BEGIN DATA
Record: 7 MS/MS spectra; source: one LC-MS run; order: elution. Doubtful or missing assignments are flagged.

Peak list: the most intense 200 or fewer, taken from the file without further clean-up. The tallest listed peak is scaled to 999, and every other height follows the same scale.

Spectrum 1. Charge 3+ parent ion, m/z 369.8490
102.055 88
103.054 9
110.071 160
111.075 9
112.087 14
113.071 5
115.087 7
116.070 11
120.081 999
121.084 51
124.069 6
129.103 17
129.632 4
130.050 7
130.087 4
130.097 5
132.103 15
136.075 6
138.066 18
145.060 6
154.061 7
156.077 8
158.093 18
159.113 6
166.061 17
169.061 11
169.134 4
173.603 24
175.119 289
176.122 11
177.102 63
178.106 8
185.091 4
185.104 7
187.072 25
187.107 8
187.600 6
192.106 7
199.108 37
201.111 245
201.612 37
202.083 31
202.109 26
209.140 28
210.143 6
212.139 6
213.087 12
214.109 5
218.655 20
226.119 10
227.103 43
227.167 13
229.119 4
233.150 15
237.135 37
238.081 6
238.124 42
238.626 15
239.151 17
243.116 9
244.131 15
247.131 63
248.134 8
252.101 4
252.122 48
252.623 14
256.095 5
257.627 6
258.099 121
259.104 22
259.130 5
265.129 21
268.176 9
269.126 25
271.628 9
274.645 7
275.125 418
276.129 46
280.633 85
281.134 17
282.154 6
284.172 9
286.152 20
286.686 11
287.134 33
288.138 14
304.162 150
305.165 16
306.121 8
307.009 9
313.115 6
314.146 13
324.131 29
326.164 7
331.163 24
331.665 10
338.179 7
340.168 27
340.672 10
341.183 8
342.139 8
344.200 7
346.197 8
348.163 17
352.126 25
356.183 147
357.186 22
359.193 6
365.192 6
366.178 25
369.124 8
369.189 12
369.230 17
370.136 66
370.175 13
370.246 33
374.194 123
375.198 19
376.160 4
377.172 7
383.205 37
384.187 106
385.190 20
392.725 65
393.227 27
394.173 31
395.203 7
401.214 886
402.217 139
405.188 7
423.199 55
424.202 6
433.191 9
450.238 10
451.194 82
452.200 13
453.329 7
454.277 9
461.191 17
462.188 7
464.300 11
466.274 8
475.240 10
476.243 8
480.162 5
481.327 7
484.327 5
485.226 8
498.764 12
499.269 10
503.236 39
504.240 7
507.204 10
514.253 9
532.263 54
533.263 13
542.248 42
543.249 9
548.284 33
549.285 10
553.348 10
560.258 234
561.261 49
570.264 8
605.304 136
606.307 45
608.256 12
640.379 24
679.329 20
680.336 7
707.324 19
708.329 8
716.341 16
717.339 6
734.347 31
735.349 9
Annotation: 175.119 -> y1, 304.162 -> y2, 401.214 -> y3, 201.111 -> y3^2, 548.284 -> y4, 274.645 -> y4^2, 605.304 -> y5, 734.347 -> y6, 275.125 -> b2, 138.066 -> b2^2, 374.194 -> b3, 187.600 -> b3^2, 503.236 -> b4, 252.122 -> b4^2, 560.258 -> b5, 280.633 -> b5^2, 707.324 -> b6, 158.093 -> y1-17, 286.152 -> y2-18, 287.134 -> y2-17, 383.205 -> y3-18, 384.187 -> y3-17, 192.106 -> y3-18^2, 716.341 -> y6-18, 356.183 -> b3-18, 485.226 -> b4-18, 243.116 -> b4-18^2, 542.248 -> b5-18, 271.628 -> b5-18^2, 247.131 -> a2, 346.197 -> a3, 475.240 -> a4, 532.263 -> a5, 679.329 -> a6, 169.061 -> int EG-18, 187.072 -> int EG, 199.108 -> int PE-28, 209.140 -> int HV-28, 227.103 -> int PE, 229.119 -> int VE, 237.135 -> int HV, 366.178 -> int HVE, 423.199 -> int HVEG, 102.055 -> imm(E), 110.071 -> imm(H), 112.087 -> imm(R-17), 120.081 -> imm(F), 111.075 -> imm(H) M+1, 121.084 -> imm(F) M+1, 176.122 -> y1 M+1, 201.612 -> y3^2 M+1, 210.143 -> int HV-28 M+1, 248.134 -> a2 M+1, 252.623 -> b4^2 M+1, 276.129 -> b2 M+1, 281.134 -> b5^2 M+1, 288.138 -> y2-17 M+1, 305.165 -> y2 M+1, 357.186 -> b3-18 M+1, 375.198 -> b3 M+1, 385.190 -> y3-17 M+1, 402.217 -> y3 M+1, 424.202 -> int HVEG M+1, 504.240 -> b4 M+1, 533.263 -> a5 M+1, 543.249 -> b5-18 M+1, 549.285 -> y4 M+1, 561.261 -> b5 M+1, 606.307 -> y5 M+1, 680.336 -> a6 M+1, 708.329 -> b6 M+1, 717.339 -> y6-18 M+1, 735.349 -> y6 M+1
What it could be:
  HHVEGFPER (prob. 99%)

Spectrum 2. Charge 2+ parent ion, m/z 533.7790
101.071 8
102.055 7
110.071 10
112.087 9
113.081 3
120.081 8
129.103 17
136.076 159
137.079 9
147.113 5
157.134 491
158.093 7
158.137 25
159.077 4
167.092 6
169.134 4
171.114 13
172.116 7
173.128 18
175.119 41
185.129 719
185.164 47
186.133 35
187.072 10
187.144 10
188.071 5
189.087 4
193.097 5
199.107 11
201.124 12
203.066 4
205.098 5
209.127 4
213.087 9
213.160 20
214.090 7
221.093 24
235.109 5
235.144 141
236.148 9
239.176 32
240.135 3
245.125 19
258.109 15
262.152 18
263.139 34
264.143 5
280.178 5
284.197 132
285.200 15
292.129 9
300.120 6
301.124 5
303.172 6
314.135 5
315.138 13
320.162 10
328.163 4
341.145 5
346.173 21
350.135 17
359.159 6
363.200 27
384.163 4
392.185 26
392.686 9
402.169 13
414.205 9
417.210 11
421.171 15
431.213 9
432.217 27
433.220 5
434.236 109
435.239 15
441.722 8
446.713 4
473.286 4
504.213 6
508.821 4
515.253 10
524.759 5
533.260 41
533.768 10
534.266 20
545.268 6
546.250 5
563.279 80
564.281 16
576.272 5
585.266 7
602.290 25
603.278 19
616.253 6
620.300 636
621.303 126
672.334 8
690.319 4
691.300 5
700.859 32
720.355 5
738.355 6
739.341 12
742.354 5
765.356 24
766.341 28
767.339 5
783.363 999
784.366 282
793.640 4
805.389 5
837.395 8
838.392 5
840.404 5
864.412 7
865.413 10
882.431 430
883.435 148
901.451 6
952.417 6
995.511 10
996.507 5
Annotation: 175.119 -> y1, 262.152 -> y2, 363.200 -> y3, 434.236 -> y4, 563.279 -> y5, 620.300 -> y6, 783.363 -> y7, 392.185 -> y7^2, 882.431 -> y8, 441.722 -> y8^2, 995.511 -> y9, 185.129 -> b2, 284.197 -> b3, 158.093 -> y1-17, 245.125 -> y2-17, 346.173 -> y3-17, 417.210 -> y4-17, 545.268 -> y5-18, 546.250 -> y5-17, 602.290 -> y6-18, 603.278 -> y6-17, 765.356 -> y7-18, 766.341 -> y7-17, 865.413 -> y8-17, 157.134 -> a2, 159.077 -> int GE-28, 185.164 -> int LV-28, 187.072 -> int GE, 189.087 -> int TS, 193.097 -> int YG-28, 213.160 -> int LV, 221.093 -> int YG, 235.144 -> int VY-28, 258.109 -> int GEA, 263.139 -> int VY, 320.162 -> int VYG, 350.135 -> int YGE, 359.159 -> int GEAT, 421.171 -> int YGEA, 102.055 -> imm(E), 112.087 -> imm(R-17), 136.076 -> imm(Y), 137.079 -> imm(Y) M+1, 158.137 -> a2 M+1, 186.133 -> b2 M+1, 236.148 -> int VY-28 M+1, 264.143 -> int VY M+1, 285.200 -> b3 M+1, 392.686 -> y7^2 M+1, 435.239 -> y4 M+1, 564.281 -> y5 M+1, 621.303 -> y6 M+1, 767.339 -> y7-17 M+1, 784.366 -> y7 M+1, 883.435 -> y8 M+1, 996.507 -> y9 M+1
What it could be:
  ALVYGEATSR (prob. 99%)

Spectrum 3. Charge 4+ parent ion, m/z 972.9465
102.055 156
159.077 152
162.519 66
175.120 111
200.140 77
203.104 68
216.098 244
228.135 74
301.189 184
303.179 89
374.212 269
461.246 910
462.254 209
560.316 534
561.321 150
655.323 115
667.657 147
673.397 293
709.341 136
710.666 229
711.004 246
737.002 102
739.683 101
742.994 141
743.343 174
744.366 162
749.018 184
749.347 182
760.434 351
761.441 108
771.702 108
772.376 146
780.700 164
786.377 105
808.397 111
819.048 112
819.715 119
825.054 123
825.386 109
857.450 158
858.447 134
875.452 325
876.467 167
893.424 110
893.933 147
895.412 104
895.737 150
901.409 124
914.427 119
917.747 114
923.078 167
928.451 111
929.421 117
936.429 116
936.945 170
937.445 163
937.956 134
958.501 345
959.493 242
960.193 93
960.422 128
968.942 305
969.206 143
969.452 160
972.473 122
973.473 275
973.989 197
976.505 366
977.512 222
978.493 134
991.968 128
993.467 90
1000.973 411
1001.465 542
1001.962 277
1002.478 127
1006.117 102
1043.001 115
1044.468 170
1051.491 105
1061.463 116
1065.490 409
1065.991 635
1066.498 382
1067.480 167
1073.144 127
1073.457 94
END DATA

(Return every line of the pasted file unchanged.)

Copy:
Record: 7 MS/MS spectra; source: one LC-MS run; order: elution. Doubtful or missing assignments are flagged.

Peak list: the most intense 200 or fewer, taken from the file without further clean-up. The tallest listed peak is scaled to 999, and every other height follows the same scale.

Spectrum 1. Charge 3+ parent ion, m/z 369.8490
102.055 88
103.054 9
110.071 160
111.075 9
112.087 14
113.071 5
115.087 7
116.070 11
120.081 999
121.084 51
124.069 6
129.103 17
129.632 4
130.050 7
130.087 4
130.097 5
132.103 15
136.075 6
138.066 18
145.060 6
154.061 7
156.077 8
158.093 18
159.113 6
166.061 17
169.061 11
169.134 4
173.603 24
175.119 289
176.122 11
177.102 63
178.106 8
185.091 4
185.104 7
187.072 25
187.107 8
187.600 6
192.106 7
199.108 37
201.111 245
201.612 37
202.083 31
202.109 26
209.140 28
210.143 6
212.139 6
213.087 12
214.109 5
218.655 20
226.119 10
227.103 43
227.167 13
229.119 4
233.150 15
237.135 37
238.081 6
238.124 42
238.626 15
239.151 17
243.116 9
244.131 15
247.131 63
248.134 8
252.101 4
252.122 48
252.623 14
256.095 5
257.627 6
258.099 121
259.104 22
259.130 5
265.129 21
268.176 9
269.126 25
271.628 9
274.645 7
275.125 418
276.129 46
280.633 85
281.134 17
282.154 6
284.172 9
286.152 20
286.686 11
287.134 33
288.138 14
304.162 150
305.165 16
306.121 8
307.009 9
313.115 6
314.146 13
324.131 29
326.164 7
331.163 24
331.665 10
338.179 7
340.168 27
340.672 10
341.183 8
342.139 8
344.200 7
346.197 8
348.163 17
352.126 25
356.183 147
357.186 22
359.193 6
365.192 6
366.178 25
369.124 8
369.189 12
369.230 17
370.136 66
370.175 13
370.246 33
374.194 123
375.198 19
376.160 4
377.172 7
383.205 37
384.187 106
385.190 20
392.725 65
393.227 27
394.173 31
395.203 7
401.214 886
402.217 139
405.188 7
423.199 55
424.202 6
433.191 9
450.238 10
451.194 82
452.200 13
453.329 7
454.277 9
461.191 17
462.188 7
464.300 11
466.274 8
475.240 10
476.243 8
480.162 5
481.327 7
484.327 5
485.226 8
498.764 12
499.269 10
503.236 39
504.240 7
507.204 10
514.253 9
532.263 54
533.263 13
542.248 42
543.249 9
548.284 33
549.285 10
553.348 10
560.258 234
561.261 49
570.264 8
605.304 136
606.307 45
608.256 12
640.379 24
679.329 20
680.336 7
707.324 19
708.329 8
716.341 16
717.339 6
734.347 31
735.349 9
Annotation: 175.119 -> y1, 304.162 -> y2, 401.214 -> y3, 201.111 -> y3^2, 548.284 -> y4, 274.645 -> y4^2, 605.304 -> y5, 734.347 -> y6, 275.125 -> b2, 138.066 -> b2^2, 374.194 -> b3, 187.600 -> b3^2, 503.236 -> b4, 252.122 -> b4^2, 560.258 -> b5, 280.633 -> b5^2, 707.324 -> b6, 158.093 -> y1-17, 286.152 -> y2-18, 287.134 -> y2-17, 383.205 -> y3-18, 384.187 -> y3-17, 192.106 -> y3-18^2, 716.341 -> y6-18, 356.183 -> b3-18, 485.226 -> b4-18, 243.116 -> b4-18^2, 542.248 -> b5-18, 271.628 -> b5-18^2, 247.131 -> a2, 346.197 -> a3, 475.240 -> a4, 532.263 -> a5, 679.329 -> a6, 169.061 -> int EG-18, 187.072 -> int EG, 199.108 -> int PE-28, 209.140 -> int HV-28, 227.103 -> int PE, 229.119 -> int VE, 237.135 -> int HV, 366.178 -> int HVE, 423.199 -> int HVEG, 102.055 -> imm(E), 110.071 -> imm(H), 112.087 -> imm(R-17), 120.081 -> imm(F), 111.075 -> imm(H) M+1, 121.084 -> imm(F) M+1, 176.122 -> y1 M+1, 201.612 -> y3^2 M+1, 210.143 -> int HV-28 M+1, 248.134 -> a2 M+1, 252.623 -> b4^2 M+1, 276.129 -> b2 M+1, 281.134 -> b5^2 M+1, 288.138 -> y2-17 M+1, 305.165 -> y2 M+1, 357.186 -> b3-18 M+1, 375.198 -> b3 M+1, 385.190 -> y3-17 M+1, 402.217 -> y3 M+1, 424.202 -> int HVEG M+1, 504.240 -> b4 M+1, 533.263 -> a5 M+1, 543.249 -> b5-18 M+1, 549.285 -> y4 M+1, 561.261 -> b5 M+1, 606.307 -> y5 M+1, 680.336 -> a6 M+1, 708.329 -> b6 M+1, 717.339 -> y6-18 M+1, 735.349 -> y6 M+1
What it could be:
  HHVEGFPER (prob. 99%)

Spectrum 2. Charge 2+ parent ion, m/z 533.7790
101.071 8
102.055 7
110.071 10
112.087 9
113.081 3
120.081 8
129.103 17
136.076 159
137.079 9
147.113 5
157.134 491
158.093 7
158.137 25
159.077 4
167.092 6
169.134 4
171.114 13
172.116 7
173.128 18
175.119 41
185.129 719
185.164 47
186.133 35
187.072 10
187.144 10
188.071 5
189.087 4
193.097 5
199.107 11
201.124 12
203.066 4
205.098 5
209.127 4
213.087 9
213.160 20
214.090 7
221.093 24
235.109 5
235.144 141
236.148 9
239.176 32
240.135 3
245.125 19
258.109 15
262.152 18
263.139 34
264.143 5
280.178 5
284.197 132
285.200 15
292.129 9
300.120 6
301.124 5
303.172 6
314.135 5
315.138 13
320.162 10
328.163 4
341.145 5
346.173 21
350.135 17
359.159 6
363.200 27
384.163 4
392.185 26
392.686 9
402.169 13
414.205 9
417.210 11
421.171 15
431.213 9
432.217 27
433.220 5
434.236 109
435.239 15
441.722 8
446.713 4
473.286 4
504.213 6
508.821 4
515.253 10
524.759 5
533.260 41
533.768 10
534.266 20
545.268 6
546.250 5
563.279 80
564.281 16
576.272 5
585.266 7
602.290 25
603.278 19
616.253 6
620.300 636
621.303 126
672.334 8
690.319 4
691.300 5
700.859 32
720.355 5
738.355 6
739.341 12
742.354 5
765.356 24
766.341 28
767.339 5
783.363 999
784.366 282
793.640 4
805.389 5
837.395 8
838.392 5
840.404 5
864.412 7
865.413 10
882.431 430
883.435 148
901.451 6
952.417 6
995.511 10
996.507 5
Annotation: 175.119 -> y1, 262.152 -> y2, 363.200 -> y3, 434.236 -> y4, 563.279 -> y5, 620.300 -> y6, 783.363 -> y7, 392.185 -> y7^2, 882.431 -> y8, 441.722 -> y8^2, 995.511 -> y9, 185.129 -> b2, 284.197 -> b3, 158.093 -> y1-17, 245.125 -> y2-17, 346.173 -> y3-17, 417.210 -> y4-17, 545.268 -> y5-18, 546.250 -> y5-17, 602.290 -> y6-18, 603.278 -> y6-17, 765.356 -> y7-18, 766.341 -> y7-17, 865.413 -> y8-17, 157.134 -> a2, 159.077 -> int GE-28, 185.164 -> int LV-28, 187.072 -> int GE, 189.087 -> int TS, 193.097 -> int YG-28, 213.160 -> int LV, 221.093 -> int YG, 235.144 -> int VY-28, 258.109 -> int GEA, 263.139 -> int VY, 320.162 -> int VYG, 350.135 -> int YGE, 359.159 -> int GEAT, 421.171 -> int YGEA, 102.055 -> imm(E), 112.087 -> imm(R-17), 136.076 -> imm(Y), 137.079 -> imm(Y) M+1, 158.137 -> a2 M+1, 186.133 -> b2 M+1, 236.148 -> int VY-28 M+1, 264.143 -> int VY M+1, 285.200 -> b3 M+1, 392.686 -> y7^2 M+1, 435.239 -> y4 M+1, 564.281 -> y5 M+1, 621.303 -> y6 M+1, 767.339 -> y7-17 M+1, 784.366 -> y7 M+1, 883.435 -> y8 M+1, 996.507 -> y9 M+1
What it could be:
  ALVYGEATSR (prob. 99%)

Spectrum 3. Charge 4+ parent ion, m/z 972.9465
102.055 156
159.077 152
162.519 66
175.120 111
200.140 77
203.104 68
216.098 244
228.135 74
301.189 184
303.179 89
374.212 269
461.246 910
462.254 209
560.316 534
561.321 150
655.323 115
667.657 147
673.397 293
709.341 136
710.666 229
711.004 246
737.002 102
739.683 101
742.994 141
743.343 174
744.366 162
749.018 184
749.347 182
760.434 351
761.441 108
771.702 108
772.376 146
780.700 164
786.377 105
808.397 111
819.048 112
819.715 119
825.054 123
825.386 109
857.450 158
858.447 134
875.452 325
876.467 167
893.424 110
893.933 147
895.412 104
895.737 150
901.409 124
914.427 119
917.747 114
923.078 167
928.451 111
929.421 117
936.429 116
936.945 170
937.445 163
937.956 134
958.501 345
959.493 242
960.193 93
960.422 128
968.942 305
969.206 143
969.452 160
972.473 122
973.473 275
973.989 197
976.505 366
977.512 222
978.493 134
991.968 128
993.467 90
1000.973 411
1001.465 542
1001.962 277
1002.478 127
1006.117 102
1043.001 115
1044.468 170
1051.491 105
1061.463 116
1065.490 409
1065.991 635
1066.498 382
1067.480 167
1073.144 127
1073.457 94